Daniel P. Horan, "The Spiritual Crisis of Climate Change & Racism" | Episode Transcript
Karen Pascal: Hello, I’m Karen Pascal. I’m the Executive Director of the Henri Nouwen Society. Welcome to a new episode of Henri Nouwen: Now and Then. Our goal at the Henri Nouwen Society is to extend the rich, spiritual legacy of Henri to audiences around the world. Each week we endeavor to bring you a new interview with someone who’s been deeply influenced by the writings of Henri Nouwen, someone whose own writing is an important and valued resource to spiritual seekers. We invite you to share the Daily Meditations and these podcasts with your friends and family. Through them we can continue to introduce new audiences to the writings and teachings of Henri Nouwen and remind each listener that they’re a beloved child of God.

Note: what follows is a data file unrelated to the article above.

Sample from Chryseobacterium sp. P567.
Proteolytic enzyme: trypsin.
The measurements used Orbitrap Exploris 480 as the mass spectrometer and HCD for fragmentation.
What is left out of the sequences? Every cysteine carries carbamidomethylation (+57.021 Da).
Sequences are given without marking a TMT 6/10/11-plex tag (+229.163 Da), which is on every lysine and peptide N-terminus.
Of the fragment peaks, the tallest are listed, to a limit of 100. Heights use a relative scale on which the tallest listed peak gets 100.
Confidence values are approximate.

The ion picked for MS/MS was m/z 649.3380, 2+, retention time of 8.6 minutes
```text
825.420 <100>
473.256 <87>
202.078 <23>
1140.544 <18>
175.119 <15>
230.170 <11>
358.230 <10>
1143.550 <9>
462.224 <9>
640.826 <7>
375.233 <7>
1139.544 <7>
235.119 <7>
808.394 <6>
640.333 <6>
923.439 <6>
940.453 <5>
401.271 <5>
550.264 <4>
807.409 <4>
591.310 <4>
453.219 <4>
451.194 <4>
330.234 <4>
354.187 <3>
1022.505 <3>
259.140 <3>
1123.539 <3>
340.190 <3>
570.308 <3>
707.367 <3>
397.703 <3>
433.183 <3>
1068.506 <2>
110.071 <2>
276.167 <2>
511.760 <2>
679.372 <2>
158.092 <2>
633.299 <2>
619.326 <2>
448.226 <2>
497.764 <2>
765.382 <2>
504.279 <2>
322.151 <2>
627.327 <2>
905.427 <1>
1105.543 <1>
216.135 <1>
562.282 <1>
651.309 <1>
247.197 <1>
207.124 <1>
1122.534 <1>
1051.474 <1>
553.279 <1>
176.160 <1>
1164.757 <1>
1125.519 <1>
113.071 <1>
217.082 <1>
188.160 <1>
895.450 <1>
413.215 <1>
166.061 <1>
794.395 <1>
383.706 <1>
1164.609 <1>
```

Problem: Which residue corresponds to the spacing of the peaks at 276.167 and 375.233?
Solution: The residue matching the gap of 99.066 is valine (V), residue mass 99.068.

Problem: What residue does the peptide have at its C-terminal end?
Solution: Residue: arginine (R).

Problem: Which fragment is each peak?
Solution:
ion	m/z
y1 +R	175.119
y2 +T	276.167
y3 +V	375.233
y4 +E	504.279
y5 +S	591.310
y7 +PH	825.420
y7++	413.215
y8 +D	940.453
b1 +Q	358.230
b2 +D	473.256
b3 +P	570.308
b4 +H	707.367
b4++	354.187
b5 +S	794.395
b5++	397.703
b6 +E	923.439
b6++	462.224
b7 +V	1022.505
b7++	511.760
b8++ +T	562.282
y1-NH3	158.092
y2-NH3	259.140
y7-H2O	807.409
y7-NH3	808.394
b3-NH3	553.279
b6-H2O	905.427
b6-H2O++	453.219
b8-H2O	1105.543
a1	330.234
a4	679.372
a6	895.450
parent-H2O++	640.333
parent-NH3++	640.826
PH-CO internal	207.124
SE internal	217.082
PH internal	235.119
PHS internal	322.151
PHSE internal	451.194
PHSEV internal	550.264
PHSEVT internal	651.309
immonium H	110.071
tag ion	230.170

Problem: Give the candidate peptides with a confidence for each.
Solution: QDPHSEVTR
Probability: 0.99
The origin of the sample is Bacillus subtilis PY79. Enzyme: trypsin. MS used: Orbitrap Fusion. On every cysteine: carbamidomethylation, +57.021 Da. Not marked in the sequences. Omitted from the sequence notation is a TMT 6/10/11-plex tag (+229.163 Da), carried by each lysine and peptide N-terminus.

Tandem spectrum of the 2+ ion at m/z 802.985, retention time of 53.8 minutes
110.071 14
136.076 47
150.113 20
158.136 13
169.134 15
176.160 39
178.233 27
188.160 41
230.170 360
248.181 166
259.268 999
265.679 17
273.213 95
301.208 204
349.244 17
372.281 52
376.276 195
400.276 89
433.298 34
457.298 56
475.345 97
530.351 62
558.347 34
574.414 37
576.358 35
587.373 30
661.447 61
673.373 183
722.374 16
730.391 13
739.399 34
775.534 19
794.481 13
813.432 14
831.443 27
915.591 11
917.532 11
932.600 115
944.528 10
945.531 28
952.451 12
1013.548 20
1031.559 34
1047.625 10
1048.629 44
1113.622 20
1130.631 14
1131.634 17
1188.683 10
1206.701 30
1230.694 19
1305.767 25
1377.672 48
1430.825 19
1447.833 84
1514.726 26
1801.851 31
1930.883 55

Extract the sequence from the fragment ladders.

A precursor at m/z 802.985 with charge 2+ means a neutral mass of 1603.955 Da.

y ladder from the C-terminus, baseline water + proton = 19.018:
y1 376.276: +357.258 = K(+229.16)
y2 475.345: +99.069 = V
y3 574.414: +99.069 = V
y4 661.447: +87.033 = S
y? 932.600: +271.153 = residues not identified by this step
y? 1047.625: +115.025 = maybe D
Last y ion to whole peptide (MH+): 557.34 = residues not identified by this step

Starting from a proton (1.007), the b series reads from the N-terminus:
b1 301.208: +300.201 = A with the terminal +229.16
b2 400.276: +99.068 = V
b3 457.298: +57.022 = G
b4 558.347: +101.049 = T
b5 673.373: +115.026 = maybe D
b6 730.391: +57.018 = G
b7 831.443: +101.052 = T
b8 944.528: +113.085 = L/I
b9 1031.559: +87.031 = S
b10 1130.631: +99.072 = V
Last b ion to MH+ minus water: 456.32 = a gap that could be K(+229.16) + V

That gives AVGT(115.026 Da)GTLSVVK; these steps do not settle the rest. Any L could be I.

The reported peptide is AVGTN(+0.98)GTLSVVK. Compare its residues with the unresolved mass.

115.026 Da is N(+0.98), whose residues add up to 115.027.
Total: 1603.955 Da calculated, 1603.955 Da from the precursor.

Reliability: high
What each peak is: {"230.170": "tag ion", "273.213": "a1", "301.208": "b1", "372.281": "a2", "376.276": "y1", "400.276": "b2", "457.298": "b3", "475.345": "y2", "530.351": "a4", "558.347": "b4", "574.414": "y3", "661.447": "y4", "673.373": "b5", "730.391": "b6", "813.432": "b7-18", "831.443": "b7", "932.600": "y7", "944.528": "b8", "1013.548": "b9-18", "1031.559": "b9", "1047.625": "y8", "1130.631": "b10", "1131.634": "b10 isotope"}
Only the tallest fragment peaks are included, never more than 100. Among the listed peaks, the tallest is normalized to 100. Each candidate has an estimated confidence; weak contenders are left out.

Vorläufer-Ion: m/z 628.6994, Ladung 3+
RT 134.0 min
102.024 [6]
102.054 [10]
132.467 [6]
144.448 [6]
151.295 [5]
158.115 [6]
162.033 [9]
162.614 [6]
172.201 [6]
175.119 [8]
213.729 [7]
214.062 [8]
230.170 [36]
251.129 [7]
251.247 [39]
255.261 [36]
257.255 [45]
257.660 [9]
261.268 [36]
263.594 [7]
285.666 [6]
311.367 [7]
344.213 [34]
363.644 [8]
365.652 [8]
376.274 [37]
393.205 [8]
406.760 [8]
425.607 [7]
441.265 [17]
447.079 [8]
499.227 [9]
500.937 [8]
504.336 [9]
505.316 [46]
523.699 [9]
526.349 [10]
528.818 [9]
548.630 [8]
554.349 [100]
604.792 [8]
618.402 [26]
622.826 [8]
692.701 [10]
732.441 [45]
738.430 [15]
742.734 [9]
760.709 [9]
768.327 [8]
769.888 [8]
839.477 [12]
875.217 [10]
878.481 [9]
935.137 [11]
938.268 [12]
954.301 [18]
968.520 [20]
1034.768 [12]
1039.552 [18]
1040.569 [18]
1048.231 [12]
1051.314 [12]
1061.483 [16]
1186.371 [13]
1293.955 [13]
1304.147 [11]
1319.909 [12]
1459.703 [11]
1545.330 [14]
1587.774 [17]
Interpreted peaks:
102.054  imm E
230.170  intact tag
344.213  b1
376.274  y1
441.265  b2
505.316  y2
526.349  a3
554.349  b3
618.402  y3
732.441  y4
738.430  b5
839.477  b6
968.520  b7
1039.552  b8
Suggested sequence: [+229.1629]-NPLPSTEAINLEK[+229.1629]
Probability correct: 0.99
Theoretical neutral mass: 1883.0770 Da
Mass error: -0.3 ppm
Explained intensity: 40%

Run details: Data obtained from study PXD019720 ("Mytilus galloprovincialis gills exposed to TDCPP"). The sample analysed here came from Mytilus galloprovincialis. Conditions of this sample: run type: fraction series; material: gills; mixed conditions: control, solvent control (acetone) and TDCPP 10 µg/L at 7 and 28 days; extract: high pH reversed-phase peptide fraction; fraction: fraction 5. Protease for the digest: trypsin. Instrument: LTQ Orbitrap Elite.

Now, let me take a moment to introduce today’s guest. Today on this podcast I have the pleasure of talking with Father Daniel Horan. Father Horan is the director of the Center for Spirituality and a professor of philosophy, religious studies and theology at St. Mary’s College at Notre Dame. He’s the author of 14 books and a columnist for the National Catholic Reporter. He has a podcast called the Francis Effect. This is a podcast about culture and politics from a Catholic perspective. Father Daniel, there are so many things I want to talk to you about today, but before we launch into a discussion about our relationship and responsibility to creation and the environment, I’m curious if the writings and teachings of Henri Nouwen have been an influence on your spiritual journey.